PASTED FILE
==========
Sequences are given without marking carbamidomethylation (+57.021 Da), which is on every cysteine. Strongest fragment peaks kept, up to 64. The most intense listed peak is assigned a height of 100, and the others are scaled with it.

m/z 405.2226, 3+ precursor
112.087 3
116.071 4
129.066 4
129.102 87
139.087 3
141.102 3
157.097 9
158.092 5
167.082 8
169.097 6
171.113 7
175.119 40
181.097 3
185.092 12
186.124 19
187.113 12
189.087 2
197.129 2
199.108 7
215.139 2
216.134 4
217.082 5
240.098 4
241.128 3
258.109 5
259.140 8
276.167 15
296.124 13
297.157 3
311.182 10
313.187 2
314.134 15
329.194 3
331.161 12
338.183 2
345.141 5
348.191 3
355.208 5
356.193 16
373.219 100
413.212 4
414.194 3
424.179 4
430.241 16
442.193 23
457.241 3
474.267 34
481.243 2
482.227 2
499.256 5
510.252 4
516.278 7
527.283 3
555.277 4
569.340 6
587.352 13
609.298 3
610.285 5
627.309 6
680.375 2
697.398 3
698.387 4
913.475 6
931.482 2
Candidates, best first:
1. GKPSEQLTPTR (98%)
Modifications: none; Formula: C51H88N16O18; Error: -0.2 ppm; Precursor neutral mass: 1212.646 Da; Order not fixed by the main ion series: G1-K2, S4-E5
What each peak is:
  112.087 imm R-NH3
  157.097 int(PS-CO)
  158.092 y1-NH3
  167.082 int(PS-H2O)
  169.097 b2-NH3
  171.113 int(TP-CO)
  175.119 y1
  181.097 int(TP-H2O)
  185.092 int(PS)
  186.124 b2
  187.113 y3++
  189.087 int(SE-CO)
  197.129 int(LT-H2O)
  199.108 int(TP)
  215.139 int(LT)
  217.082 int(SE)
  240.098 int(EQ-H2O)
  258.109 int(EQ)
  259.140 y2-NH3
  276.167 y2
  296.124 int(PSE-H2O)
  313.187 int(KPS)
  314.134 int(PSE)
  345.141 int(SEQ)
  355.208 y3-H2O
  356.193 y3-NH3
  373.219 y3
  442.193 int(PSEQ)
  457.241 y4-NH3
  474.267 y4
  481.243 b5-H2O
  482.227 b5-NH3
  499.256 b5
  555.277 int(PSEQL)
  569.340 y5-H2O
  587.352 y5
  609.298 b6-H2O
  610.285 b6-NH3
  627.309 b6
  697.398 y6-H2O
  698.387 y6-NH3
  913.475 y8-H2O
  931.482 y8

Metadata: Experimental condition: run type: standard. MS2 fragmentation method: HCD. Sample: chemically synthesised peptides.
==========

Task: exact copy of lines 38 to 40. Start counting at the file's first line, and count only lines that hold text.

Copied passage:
345.141 5
348.191 3
355.208 5